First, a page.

Latest posts by obelixx

Overwintering Chilli's

Posted: 28/10/2015 at 22:38

I have moved 7 of my best chili plants from the unheated greenhouse to indoor window boxes.  One is on the kitchen window sill and on on another south facing window sill upstairs.  I expect to keep them going all winter and into spring.   I have given others away to a gardening friend who will keep them in her heated greenhouse.

I've kept chillies going this way before and had no problems with pests or diseases.   Just need to make sure they're fed occasionally between waterings and don't have too much radiator heat without being spritzed occasionally.

Which plants to grow

Posted: 27/10/2015 at 21:57

David Austin list some good perfumed pink or white rambling roses, some of which have repeat flowering.  http://www.davidaustinroses.co.uk/fragrant/most-fragrant-rambling Phyllis Bide is another one to check out.

I would think ramblers would be most amenable to training over your arch as they are not as stiff as climbers.

Sharpening garden tools

Posted: 27/10/2015 at 11:38

I have a large kitchen steel which I find works on my loppers and non stainless steel trowels.  For my secateurs I use a tiny 4" long steel I bought at Malvern flower show from a man selling them as fishing knife sharpening tools.  I suggested he label them as secateur and pruning knife sharpening tools and he could sell many more.

Taking cuttings

Posted: 27/10/2015 at 11:36

Autumn to winter is the best time to take hardwood cuttings form shrubs.

You can do them outdoors in a sheltered spot by simply making a slit trench with your spade, dropping some fin grit down the bottom and then inserting pencil sized cuttings at regular intervals and pushing the soil back.

However, I find ceanothus and variegated euonymous can suffer in cold winters so you may want to do them in deep pots of free draining compost and keep them in a cold frame or greenhouse over winter.  


Parsnips in France

Posted: 27/10/2015 at 11:02

My MIL did roast potatoes from raw in a deep fat fryer and roast pork in an oven bag to keep the oven clean - which she didn't - and then wondered why it didn't crackle.   All veg cooked to a surrender and all meat very well cooked.   She was a gadget woman and had a full Kenwod Chef system and all sorts of other toys.   Funnily enough she was good at pastry but not cakes, scones, bread or biscuits.

We love parsnips - roast on their own or with carrots and red onions and a dash of balsamic; souped; baked with sausages, red onions and apples; parsnip and maple syrup cake...........




Posted: 27/10/2015 at 08:18

Morning all.  Haven't popped in here for ages.  I trust all are well.

Bright and sunny here after a mist overnight.  We got up to 17C yesterday for a brief while in the afternoon.  Hope it does that again today as i'm actually free to garden all afternoon.  Just have to do a wee supermarket run and walk the dogs first.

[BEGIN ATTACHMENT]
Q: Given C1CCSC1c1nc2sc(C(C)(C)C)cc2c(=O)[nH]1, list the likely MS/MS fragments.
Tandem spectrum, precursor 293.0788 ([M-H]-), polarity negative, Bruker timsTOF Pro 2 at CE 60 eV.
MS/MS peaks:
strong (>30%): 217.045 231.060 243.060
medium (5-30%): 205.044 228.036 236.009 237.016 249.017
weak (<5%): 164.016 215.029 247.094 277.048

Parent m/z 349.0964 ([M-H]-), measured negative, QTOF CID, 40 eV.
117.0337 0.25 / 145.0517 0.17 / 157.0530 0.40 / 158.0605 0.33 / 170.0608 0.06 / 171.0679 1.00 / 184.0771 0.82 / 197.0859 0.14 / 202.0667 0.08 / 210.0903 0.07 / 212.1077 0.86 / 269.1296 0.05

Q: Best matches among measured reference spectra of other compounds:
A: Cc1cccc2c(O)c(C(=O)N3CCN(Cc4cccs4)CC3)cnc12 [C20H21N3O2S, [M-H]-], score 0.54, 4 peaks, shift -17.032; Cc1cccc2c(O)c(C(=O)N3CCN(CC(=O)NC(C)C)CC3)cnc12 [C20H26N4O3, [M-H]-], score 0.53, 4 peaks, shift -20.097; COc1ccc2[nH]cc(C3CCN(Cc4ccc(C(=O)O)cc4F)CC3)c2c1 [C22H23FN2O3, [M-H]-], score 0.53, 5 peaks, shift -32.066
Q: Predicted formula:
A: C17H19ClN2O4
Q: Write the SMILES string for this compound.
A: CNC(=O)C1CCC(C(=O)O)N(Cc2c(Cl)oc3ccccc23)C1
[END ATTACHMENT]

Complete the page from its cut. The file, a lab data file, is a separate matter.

It's really muddy out there as the potato and sugar beet harvesting continues so the dogs come home filthy and needing a shower and a good rub down afterwards.

Don't like the dark evenings now cos OH likes to walk the dogs to de-stress when he gets in from work.   Still, he retires at the end of the year so not a problem for much longer.

Question: Hand held tools

Posted: 26/10/2015 at 17:04

Apart from my drill and scrwdrver for attaching new bird feerder hooks or hanging baskets or fixing trellis, the only electric hand held tool I use in the garden is a hedge trimmer but it's rather large and unwieldy so I'd quite like one that is smaller, very sharp and can be used without straining my shoulders.  

I reckon one with a smaller blade and weight would be brilliant for trimming my dwarf conifers, box hedge and any topiary I may attempt in the future.

Bark mulch

Posted: 26/10/2015 at 16:35

It depends what tree they came from as some barks do have a strong natural perfume.   

Check the bag labelling carefully before spreading on your garden in case they have been treated with some noxious chemical that will damage your plants and/or soil.

Parsnips in France

Posted: 26/10/2015 at 11:33

Excellent tip Berghill.  Thanks.   We're planning to move when OH retires and may end up on a parsnip free zone.

Steve - Belgian soils vary widely and so do rain levels.   From what I've seen driving around, Flemish field crops tend to be leeks, carrots, beans, corn, beetroot.  They do hydroponc salads and toms and pepers in greenhouses and polytunnels.

Round here it's all cereals and sweet corn in rotation with potatoes, sugar beet and chicons with mustard for a green manure.    Oil seed rape is becoming more prevalent and we still get flax in some fields but not as much as before.   

Between here and north east Flanders there are acres and acres of espaliered apples and pears in what is known as the Hesbaye.  Further south around Wépion they are famous for their strawberries.


Parsnips in France

Posted: 26/10/2015 at 10:09

I can now get decent parsnips here, both normal and organic at decent prices.   The one year I grew them they were immense and woody in the middle before we got anything like cold enough to have the frosts supposedly needed to improve the taste so I haven't bothered since.   I don't know if it was the soil, the climate that year or the wrong kind of parsnip.

Here is what the RHS advises - https://www.rhs.org.uk/advice/grow-your-own/vegetables/parsnips 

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